The spotlight in human evolution had long since shifted to the Great Rift Valley of East Africa.
Lee Berger, the American paleoanthropologist got a job at the University of the Witwatersrand, Wits, to hunt for fossils in the 1990s, but Berger has almost alone in arguing that South Africa was the place to look for the true earliest Homo.
Berger’s finds and theories in 2008 were dismissed by most scientists.
It was announced on Thursday in the journal eLife that a new species of human ancestor was found deep in a South African cave, perhaps adding a baffling new branch to the family tree.
Homo naledi, as they call it, appears very primitive in some respects—it had a tiny brain, for instance, and apelike shoulders for climbing.
“The message we’re getting is of an animal right on the cusp of the transition from Australopithecus to Homo,” Berger said. “Everything that is touching the world in a critical way is like us. The other parts retain bits of their primitive past.”
The fossil record is frustratingly ambiguous. Slightly older than H. erectus is a species called Homo habilis, or “handy man”—so named by Louis Leakey and his colleagues in 1964 because they believed it responsible for the stone tools they were finding at Olduvai Gorge in Tanzania.
In the 1970s teams led by Louis’s son Richard found more H. habilis specimens in Kenya, and ever since, the species has provided a shaky base for the human family tree, keeping it rooted in East Africa.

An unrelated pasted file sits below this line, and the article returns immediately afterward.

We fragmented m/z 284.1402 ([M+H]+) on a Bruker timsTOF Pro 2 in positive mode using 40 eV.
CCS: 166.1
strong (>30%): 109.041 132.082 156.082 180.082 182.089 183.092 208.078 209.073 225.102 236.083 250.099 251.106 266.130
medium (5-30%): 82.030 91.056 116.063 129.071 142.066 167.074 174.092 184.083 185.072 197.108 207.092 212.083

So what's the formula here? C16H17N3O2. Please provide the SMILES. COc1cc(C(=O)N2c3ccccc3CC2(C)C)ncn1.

Before H. habilis the human story goes dark, with just a few fossil fragments of Homo too sketchy to warrant a species name.
As one scientist put it, they would easily fit in a shoe box, and you’d still have room for the shoes.
A South African chartered accountant who was exploring the Rising Star cave for fun stumbled onto the bones by chance.
They took photographs, and then decided to head to Professor Berger’s house to show him the pictures.
Because funding came from National Geographic (Berger is also a National Geographic explorer-in-residence), they now claim the find.
Berger gathered some 60 scientists and set up an aboveground command center, a science tent, and a small village of sleeping and support tents.
Marina Elliott, then a graduate student at Simon Fraser University in British Columbia, was the first scientist down the chute.